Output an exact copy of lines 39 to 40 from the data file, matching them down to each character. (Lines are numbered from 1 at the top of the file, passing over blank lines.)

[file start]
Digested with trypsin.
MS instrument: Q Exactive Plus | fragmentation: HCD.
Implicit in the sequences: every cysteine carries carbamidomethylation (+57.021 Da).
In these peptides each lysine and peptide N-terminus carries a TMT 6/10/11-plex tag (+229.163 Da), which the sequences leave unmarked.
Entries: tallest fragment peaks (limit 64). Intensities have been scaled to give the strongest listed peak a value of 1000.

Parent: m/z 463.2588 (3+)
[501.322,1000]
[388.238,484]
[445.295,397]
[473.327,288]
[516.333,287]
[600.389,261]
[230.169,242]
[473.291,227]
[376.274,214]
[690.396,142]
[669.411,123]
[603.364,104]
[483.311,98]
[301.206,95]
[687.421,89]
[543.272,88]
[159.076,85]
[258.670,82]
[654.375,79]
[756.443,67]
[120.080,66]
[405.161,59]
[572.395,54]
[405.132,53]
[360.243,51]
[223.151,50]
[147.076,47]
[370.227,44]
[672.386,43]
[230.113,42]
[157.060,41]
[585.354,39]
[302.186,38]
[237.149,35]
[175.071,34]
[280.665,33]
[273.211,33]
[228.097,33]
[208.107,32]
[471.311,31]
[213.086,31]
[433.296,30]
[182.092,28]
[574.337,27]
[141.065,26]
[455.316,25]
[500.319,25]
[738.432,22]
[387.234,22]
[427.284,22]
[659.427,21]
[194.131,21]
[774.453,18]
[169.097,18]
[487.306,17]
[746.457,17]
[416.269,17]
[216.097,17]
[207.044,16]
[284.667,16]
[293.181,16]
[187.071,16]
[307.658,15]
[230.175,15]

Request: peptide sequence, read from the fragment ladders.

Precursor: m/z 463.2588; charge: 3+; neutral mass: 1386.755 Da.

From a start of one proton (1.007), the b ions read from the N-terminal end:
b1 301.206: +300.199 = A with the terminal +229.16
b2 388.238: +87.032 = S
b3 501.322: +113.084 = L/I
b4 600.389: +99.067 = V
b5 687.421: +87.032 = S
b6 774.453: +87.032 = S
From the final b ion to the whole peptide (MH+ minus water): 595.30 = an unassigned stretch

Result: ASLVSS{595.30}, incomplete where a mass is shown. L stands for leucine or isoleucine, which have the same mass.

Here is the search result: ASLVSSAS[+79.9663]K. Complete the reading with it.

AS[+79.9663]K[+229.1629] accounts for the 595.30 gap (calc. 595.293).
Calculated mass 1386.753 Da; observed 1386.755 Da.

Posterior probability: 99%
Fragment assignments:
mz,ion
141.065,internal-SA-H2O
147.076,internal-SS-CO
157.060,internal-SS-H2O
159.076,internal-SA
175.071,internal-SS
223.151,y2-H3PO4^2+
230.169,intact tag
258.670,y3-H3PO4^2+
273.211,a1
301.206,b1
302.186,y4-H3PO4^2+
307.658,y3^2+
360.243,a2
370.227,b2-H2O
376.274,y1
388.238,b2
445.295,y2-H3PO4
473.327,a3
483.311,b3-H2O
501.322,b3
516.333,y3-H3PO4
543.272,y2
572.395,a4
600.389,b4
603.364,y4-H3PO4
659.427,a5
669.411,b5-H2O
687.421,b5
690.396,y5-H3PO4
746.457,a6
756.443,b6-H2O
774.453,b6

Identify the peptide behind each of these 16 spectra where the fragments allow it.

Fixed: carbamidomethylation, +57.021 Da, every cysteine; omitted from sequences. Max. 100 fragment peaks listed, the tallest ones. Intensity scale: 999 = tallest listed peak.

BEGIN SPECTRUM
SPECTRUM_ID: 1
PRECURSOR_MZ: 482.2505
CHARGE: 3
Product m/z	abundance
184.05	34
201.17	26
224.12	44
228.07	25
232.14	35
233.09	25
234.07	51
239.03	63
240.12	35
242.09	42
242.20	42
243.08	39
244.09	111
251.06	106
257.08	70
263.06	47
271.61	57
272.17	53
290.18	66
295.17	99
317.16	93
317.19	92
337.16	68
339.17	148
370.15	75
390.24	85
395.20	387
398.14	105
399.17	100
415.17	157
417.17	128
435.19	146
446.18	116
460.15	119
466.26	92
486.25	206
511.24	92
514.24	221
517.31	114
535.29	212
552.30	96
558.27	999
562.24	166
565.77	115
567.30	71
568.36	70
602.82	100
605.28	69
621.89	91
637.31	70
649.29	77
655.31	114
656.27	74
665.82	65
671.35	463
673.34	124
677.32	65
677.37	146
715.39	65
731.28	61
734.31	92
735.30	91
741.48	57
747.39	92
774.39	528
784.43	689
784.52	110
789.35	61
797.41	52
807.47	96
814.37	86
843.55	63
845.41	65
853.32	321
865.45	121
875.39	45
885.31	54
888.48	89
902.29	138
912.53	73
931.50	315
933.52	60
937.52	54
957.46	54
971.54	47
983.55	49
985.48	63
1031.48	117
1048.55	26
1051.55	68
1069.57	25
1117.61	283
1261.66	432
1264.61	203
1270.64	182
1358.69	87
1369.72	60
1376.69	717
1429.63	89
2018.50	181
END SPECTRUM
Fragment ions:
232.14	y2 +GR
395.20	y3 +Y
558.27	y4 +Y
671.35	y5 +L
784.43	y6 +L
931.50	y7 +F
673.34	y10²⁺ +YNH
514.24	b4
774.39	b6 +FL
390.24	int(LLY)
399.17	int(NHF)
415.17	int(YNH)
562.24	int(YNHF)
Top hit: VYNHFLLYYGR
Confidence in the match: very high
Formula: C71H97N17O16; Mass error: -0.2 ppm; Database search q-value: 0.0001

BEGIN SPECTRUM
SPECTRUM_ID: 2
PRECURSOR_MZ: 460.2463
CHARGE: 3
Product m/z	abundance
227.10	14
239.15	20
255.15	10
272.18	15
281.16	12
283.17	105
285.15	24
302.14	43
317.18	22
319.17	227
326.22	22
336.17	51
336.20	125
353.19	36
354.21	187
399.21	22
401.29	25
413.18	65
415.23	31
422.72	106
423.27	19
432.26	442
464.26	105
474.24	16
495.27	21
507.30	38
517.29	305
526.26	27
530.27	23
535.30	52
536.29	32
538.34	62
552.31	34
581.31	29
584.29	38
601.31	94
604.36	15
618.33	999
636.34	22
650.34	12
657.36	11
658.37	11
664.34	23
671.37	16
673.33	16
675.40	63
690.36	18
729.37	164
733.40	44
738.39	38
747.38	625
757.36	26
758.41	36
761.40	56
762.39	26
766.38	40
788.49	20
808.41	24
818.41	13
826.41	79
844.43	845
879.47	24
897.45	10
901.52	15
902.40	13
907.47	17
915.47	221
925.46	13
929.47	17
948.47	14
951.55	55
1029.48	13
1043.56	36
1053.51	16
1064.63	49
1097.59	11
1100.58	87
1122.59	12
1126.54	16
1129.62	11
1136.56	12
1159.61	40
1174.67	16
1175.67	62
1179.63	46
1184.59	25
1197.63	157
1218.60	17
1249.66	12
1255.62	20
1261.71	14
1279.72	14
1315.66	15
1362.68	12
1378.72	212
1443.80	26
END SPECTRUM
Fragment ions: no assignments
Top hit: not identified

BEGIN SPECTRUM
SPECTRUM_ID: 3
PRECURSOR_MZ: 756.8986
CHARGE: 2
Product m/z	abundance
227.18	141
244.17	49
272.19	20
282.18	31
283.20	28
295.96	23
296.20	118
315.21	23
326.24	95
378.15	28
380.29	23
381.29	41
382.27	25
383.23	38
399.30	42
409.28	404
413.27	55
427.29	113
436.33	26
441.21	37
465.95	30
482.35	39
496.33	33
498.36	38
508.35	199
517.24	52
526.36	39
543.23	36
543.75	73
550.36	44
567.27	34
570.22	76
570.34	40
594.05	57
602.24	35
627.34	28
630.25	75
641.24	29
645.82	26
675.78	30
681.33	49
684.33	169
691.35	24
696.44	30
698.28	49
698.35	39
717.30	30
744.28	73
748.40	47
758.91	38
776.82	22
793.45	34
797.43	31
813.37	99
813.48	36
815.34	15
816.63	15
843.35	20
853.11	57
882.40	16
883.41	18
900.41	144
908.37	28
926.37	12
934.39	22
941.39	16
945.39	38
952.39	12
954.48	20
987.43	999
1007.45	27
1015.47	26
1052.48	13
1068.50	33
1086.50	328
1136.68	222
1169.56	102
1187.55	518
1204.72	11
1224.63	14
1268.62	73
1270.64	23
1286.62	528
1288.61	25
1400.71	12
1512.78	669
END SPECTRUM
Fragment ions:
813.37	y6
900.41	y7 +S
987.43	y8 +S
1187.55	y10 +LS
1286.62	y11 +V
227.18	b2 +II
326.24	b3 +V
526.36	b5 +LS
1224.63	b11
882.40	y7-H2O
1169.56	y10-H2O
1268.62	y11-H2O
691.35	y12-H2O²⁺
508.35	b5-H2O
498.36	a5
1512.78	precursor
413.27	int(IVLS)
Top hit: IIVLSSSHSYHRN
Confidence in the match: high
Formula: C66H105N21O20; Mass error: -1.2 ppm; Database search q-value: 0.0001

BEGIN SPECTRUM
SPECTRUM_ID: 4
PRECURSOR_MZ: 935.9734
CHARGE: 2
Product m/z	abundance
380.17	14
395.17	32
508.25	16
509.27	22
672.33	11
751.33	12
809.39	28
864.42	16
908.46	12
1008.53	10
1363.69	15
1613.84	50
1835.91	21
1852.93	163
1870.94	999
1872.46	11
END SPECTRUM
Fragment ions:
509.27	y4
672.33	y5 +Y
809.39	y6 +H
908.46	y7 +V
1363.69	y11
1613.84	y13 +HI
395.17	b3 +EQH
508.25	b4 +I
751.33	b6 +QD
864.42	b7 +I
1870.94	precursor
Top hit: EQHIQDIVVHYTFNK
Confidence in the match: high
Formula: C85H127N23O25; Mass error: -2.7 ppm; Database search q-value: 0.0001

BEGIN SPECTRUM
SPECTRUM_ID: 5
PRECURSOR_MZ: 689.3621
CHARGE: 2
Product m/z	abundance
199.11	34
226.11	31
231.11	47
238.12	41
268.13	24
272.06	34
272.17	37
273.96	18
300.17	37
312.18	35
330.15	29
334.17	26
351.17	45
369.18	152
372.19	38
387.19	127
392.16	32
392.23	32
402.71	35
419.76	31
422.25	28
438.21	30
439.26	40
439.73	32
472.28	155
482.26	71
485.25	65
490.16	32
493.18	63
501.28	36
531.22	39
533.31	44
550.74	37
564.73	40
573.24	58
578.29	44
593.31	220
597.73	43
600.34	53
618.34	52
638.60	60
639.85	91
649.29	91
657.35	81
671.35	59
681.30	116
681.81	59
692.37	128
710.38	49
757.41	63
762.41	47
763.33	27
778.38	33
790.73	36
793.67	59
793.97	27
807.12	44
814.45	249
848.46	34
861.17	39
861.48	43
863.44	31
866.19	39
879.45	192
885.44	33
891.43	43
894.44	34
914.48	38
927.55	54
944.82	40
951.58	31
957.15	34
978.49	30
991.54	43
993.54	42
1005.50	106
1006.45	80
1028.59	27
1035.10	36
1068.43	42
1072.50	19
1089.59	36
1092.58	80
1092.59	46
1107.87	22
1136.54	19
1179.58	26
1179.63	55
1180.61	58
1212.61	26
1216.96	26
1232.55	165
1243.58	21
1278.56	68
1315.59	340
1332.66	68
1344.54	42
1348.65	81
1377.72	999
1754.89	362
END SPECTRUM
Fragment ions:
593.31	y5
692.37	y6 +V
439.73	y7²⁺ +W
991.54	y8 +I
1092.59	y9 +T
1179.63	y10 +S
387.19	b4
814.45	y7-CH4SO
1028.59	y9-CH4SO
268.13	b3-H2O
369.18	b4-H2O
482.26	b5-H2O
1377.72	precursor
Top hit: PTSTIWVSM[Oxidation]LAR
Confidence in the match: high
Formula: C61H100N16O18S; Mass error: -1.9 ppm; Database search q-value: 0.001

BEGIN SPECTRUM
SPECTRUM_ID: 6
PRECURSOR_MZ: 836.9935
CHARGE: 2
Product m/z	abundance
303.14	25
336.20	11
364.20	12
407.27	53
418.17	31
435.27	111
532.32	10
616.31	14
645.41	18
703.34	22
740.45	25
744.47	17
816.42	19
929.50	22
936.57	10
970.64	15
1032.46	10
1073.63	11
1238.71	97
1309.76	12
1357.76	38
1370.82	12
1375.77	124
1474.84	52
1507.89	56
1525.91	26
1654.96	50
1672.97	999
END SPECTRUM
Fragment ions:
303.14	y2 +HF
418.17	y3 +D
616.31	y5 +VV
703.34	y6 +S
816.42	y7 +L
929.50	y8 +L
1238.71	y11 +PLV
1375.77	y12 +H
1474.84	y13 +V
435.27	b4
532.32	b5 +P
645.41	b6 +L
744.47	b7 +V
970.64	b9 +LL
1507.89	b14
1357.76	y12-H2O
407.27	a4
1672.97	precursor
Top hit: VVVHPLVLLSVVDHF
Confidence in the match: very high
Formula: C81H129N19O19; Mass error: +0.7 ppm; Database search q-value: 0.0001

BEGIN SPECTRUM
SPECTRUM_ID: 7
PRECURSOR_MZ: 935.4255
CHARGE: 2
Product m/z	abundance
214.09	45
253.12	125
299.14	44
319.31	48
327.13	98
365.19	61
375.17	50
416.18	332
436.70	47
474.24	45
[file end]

[302.186,38]
[237.149,35]